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Old 05-30-2022, 12:44 AM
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It's more than a little silly for someone living in a suburban area to tell someone living in a rural area they can't have a gun. We don't have much dangerous wildlife here in New England, but I've heard wild hogs, and mountain lions can be very iffy to be around. If I was hiking in areas where either were common, I'd want something, or to at least have a hiking partner who did.
I thought about a pistol for hiking, never very slowly though. But I threw out that idea. My hiking partner carries (I have also gone shooting with him). He likes to tell others I hike with Jesus. I've never told him why I won't purchase one, cuz I like that joke too much.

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Old 05-30-2022, 07:48 AM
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Somewhere around: 0.

Like I said, I think they are clearly unconstitutional, and do absolutely nothing to stop a planned massacre. Firearms are the only object the state is constitutionally barred from restricting. Background checks may or may not reduce some crimes of passion (which are intensely personal killings and not broad massacres) by effectively instituting a time delay if a flagged individual attempts a purchase. I’ve not seen much accrual evidence either way there.
If they are unconstitutional, then why do the NSA, FBI, etc., state after the fact, 100% of the time, that the shooter was throwing off this or that red flag? Why then do they collect the data? Maybe background checks is the wrong name for what I am talking about. Why not act on Intel before these c-suckers act. Is it their constitutional right.to shoot up a school, or grocery store, or church? How much more of this BS before we truly mean it when we say we've had enough?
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Old 05-30-2022, 10:15 AM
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I do not own any but have shot many of them and enjoy going to the range from time to time. Just because I do not own a gun doesn’t say too much about my political views as I support the rights of Americans to own and use firearms in a responsible manner. Every single person that I know personally who owns one takes this responsibility seriously to the best of my knowledge.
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Old 05-30-2022, 10:52 AM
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Since everybody is giving an opinion, I guess here is mine. I don't own a gun, and I guess I would take some comfort in knowing that there are not millions of them circulating around the general population. Do I believe that the majority of gun owners are safe, responsible and actually create a deterrent to gun violence? Yes. But, I have lived long enough and seen enough to know that this country also has alot of idiots (and mob mentality can quickly escalate normally peaceful idiots to violence), and the thought of them having easy access to guns is a bit scary.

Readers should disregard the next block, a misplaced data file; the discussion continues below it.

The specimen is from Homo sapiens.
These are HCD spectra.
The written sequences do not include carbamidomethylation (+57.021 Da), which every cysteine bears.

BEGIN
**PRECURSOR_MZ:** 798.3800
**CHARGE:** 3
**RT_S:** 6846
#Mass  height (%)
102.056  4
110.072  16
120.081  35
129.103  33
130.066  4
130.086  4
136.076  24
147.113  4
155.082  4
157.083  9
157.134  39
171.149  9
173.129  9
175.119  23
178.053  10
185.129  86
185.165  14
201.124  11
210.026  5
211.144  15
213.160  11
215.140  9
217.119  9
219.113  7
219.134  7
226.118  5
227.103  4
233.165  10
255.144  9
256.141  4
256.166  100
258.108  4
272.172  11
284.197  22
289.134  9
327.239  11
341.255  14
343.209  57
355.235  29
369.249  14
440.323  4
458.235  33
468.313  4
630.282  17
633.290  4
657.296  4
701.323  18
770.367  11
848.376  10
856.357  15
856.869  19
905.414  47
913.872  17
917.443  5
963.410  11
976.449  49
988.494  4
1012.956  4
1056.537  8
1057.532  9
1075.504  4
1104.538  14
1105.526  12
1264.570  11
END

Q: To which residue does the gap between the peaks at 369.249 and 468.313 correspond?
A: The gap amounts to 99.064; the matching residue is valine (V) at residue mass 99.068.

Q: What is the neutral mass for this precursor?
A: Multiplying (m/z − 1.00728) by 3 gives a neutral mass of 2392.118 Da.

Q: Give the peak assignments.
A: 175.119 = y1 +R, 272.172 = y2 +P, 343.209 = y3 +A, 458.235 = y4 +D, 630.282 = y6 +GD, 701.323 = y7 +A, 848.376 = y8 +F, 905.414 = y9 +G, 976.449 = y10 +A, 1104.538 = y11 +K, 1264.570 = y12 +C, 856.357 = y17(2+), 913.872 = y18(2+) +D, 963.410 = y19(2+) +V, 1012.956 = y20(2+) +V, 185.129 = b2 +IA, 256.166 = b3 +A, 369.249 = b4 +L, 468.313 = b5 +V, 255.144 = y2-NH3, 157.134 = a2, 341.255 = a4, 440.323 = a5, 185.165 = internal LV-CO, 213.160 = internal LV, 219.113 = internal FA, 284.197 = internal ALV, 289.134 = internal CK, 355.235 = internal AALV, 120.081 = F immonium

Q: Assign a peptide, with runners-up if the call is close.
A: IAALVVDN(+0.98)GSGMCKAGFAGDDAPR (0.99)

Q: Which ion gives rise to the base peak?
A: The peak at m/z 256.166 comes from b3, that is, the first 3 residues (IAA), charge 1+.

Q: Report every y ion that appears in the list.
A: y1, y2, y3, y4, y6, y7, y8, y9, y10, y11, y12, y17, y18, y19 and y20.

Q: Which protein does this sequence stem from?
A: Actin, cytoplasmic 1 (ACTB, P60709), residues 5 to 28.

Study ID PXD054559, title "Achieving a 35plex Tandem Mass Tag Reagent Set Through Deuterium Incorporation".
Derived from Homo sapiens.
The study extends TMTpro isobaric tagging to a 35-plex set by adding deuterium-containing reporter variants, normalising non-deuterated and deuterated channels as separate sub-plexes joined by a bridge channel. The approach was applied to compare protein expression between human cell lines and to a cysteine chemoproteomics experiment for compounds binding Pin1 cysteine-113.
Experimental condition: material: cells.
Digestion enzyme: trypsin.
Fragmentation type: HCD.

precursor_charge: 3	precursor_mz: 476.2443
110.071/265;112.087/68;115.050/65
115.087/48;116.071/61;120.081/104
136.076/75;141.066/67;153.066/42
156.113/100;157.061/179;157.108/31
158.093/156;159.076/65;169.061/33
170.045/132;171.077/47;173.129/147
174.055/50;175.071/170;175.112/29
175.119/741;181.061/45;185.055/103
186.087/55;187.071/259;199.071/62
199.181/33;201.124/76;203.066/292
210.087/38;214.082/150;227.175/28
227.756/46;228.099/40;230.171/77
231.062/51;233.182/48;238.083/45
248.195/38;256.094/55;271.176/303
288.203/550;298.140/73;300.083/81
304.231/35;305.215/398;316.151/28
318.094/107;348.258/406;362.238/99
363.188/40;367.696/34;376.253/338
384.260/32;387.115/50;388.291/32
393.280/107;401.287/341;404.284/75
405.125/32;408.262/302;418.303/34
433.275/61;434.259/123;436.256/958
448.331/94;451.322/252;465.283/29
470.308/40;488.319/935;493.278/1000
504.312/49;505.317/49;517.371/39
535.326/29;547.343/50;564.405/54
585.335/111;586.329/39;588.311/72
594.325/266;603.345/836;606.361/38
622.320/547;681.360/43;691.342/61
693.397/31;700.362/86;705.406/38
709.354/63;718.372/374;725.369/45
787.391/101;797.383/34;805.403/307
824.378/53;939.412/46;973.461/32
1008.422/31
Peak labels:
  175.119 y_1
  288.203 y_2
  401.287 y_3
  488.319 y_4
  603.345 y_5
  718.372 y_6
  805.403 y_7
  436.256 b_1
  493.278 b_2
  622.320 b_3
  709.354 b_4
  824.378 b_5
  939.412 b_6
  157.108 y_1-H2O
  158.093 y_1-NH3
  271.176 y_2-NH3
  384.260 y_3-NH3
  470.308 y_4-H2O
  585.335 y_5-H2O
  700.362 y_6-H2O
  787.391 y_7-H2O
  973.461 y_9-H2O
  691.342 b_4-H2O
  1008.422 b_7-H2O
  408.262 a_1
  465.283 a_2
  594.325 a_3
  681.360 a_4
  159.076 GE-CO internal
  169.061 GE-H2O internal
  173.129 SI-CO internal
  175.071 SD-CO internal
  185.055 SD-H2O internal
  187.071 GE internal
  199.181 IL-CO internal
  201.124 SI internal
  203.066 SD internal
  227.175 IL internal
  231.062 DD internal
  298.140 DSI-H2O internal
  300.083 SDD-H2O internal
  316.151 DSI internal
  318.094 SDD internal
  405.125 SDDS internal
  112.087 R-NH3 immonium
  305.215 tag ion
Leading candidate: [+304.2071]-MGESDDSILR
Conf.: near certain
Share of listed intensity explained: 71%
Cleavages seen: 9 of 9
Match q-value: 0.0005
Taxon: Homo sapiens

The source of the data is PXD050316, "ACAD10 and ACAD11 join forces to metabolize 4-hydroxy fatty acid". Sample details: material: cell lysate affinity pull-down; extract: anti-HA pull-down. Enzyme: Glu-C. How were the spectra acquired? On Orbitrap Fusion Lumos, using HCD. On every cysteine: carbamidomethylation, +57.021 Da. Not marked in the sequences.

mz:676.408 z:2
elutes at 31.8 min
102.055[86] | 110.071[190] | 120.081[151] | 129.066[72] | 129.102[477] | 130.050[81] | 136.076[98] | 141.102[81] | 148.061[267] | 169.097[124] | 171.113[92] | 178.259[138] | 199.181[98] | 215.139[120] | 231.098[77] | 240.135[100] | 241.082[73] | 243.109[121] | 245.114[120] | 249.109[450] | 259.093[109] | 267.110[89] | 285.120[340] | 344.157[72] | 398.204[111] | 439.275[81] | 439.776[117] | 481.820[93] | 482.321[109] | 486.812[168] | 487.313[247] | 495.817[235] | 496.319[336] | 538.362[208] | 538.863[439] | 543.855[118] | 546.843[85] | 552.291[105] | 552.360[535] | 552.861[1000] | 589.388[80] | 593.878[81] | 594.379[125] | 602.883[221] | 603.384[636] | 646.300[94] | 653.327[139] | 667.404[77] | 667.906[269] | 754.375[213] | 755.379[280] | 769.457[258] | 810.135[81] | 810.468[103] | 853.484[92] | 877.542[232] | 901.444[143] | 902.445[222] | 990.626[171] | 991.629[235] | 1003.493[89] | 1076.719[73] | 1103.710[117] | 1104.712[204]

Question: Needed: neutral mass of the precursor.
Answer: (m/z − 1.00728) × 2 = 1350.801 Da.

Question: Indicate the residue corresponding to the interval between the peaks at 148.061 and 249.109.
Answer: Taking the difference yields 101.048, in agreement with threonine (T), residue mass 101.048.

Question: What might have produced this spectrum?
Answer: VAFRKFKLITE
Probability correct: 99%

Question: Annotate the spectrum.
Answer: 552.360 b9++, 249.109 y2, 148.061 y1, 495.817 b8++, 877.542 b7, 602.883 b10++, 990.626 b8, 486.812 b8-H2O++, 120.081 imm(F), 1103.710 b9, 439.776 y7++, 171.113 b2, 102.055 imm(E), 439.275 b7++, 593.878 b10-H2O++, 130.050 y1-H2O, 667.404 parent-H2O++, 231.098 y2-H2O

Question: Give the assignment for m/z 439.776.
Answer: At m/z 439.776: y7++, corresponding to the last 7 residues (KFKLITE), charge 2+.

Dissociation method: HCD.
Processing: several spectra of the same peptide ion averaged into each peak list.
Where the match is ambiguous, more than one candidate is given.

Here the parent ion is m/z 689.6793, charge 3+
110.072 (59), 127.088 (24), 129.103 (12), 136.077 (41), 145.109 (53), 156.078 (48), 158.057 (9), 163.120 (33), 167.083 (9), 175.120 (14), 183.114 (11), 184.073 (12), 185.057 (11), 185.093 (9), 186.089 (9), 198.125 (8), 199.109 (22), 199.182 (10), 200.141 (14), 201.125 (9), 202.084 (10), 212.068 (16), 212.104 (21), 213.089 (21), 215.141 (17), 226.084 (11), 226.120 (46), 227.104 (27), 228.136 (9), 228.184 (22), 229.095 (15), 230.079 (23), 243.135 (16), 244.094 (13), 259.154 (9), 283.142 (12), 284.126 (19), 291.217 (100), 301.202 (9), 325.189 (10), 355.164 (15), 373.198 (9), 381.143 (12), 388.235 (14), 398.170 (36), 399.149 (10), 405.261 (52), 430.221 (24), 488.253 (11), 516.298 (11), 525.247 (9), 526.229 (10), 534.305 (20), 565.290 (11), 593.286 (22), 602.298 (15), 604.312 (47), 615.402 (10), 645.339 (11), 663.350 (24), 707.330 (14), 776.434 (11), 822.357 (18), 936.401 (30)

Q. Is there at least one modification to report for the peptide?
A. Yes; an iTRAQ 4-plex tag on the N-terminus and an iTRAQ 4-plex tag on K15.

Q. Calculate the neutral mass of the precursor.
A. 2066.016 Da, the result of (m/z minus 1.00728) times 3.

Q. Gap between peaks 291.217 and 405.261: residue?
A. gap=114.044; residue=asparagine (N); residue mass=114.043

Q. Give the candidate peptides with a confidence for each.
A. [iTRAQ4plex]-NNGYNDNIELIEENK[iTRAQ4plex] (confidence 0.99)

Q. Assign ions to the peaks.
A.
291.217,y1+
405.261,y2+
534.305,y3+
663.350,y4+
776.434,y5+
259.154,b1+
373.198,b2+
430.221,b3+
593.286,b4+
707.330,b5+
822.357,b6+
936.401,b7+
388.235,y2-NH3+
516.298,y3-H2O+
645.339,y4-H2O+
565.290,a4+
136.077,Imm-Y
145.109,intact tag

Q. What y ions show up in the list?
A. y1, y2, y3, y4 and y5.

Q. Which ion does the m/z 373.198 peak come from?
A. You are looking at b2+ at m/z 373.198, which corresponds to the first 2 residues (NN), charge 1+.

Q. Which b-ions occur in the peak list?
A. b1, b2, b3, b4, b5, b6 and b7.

The question I do have for the pro-gun side, is: what is the advantage to having legal guns that can shoot 100+ rounds per minute? If the concern is gun for safety and protection, I have to think a 10-12 round gun would cover 99.99% of safety threats - indeed, even our police who are put in harm's way daily do not walk around with machine guns. If used for hunting, I feel like anything more than 10-12 shots at a single target would seem like cheating (granted, I am not a hunter). If it is just for entertainment of shooting guns, I have to think a compromise whereby businesses are set up with special licensing to safely shoot machine guns. If it is to potentially form a militia to overthrow a corrupt government, this seems naive, as any corrupt leader of this nation's weapons stockpile with the support of the US military could easily dispose of any uprising of the citizenry even with the best publicly available weaponry. This will not stop a criminal enterprise from acquiring a machine gun through illegal means, but it will stop many of the idiots who do not have the resources or connections to acquire them easily.

Also, I am a bit skeptical that any sort of background check would really unearth many of the red flags that seem to surface in the days after a mass shooting. Mental health issues are not like a blood test which comes up negative or positive. A seemingly normal adult (or child) could have a string of events that lead to depression and a chemical imbalance. How is any background check really going to detect this? Not to mention, if you took away rights of anyone with a diagnosed "mental illness" in their past, you would actually chill anyone from seeking help and cause a massive S***-storm from those that have successfully overcome past mental health issues.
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Old 05-30-2022, 11:11 AM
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Since everybody is giving an opinion, I guess here is mine. I don't own a gun, and I guess I would take some comfort in knowing that there are not millions of them circulating around the general population. Do I believe that the majority of gun owners are safe, responsible and actually create a deterrent to gun violence? Yes. But, I have lived long enough and seen enough to know that this country also has alot of idiots (and mob mentality can quickly escalate normally peaceful idiots to violence), and the thought of them having easy access to guns is a bit scary.